WASHINGTON (2/12/16)--As the Consumer Financial Protection Bureau (CFPB) prepares to release a proposed rule for short-term, small-dollar loans, acting bureau Deputy Director David Silberman agreed during questioning Thursday that credit union Payday Alternative Loans (PALs) should be exempt from the proposal.
“I would like to thank the CFPB for agreeing that the National Credit Union Administration’s (NCUA) PAL program should not be preempted in the forthcoming rulemaking for small dollar and payday loans during an exchange at today’s hearing with Rep. Denny Heck (D-Wash.),” said Jim Nussle, president/CEO of Credit Union National Association (CUNA). “We also appreciated the CFPB clarifying that it does not intend to disrupt the kind of thoughtful lending that credit unions do in response to a question from Rep. Keith Rothfus (R-Pa.).
“We understand this to mean that the CFPB does not plan to sweep consumer-friendly credit union small-dollar loans offered by both federal and state-chartered credit unions into its rule, which would ensure that credit unions’ ability to provide safe and affordable alternatives is not inhibited,” Nussle added.
Heck mentioned to Silberman the role of credit unions and community banks in combating predatory loans, and asked if the bureau would be coordinating with regulators on their approaches.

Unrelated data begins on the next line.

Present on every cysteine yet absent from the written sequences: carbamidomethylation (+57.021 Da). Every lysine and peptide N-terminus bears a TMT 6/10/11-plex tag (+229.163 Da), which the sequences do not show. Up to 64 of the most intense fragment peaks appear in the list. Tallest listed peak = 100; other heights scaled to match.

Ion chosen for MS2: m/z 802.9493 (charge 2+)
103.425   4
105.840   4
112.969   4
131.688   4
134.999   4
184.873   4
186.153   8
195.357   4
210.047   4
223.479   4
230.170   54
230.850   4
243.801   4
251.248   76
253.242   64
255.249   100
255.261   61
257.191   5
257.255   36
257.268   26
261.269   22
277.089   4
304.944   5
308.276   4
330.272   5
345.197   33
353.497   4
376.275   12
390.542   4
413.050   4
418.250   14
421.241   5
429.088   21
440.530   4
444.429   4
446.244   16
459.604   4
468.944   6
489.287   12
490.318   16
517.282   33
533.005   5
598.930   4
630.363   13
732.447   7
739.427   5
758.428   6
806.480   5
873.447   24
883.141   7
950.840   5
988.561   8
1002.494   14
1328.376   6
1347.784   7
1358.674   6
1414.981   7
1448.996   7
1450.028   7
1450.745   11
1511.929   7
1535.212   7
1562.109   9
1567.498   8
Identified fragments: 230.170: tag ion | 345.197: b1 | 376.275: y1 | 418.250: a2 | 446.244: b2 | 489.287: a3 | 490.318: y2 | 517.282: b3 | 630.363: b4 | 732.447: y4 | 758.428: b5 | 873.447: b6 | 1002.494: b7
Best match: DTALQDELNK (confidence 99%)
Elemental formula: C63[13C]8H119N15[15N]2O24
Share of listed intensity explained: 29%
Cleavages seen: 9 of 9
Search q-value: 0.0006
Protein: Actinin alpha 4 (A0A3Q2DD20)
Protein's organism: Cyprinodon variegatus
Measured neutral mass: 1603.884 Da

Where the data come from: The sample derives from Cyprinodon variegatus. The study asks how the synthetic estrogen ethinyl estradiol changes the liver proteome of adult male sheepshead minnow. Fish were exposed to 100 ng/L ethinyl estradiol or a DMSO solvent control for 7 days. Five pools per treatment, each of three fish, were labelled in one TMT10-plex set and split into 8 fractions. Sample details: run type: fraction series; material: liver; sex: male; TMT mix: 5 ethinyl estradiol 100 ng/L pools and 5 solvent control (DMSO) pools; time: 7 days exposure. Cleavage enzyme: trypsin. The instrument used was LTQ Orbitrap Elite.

“The National Credit Union Administration has adopted provisions for what they call Payday Alternative Loans to enable credit unions to make a product they think works. The evidence is a significant number of credit unions are taking advantage of that,” Silberman said. “In the outline of the proposals under considerations, we indicated we would allow that to continue as essentially an exception to the general rule.”
Heck followed up by asking if the potential proposals would not preempt the PAL approach, and Silberman responded with, “Correct.”
The NCUA’s PAL program allows credit unions to offer short-term, small-dollar loans with a 28% interest-rate cap including application fees, restrictions about how many loans can be taken out in a set period of time, and several other conditions. Many state-chartered credit unions also offer a small-dollar loan option in compliance with their state laws.
Rep. David Scott (D-Ga.) expressed concerns that the CFPB’s proposal would add a number of regulations that would hurt those consumers it is ostensibly trying to help, by making it harder to access capital. Scott’s concerns were the same ones mentioned by CUNA, in a letter for the hearing’s record submitted Wednesday. CUNA is concerned that a CFPB proposal will take a “broadsword approach” to regulating short-term, small-dollar products, instead of focusing on the bad actors who engage in predatory practices.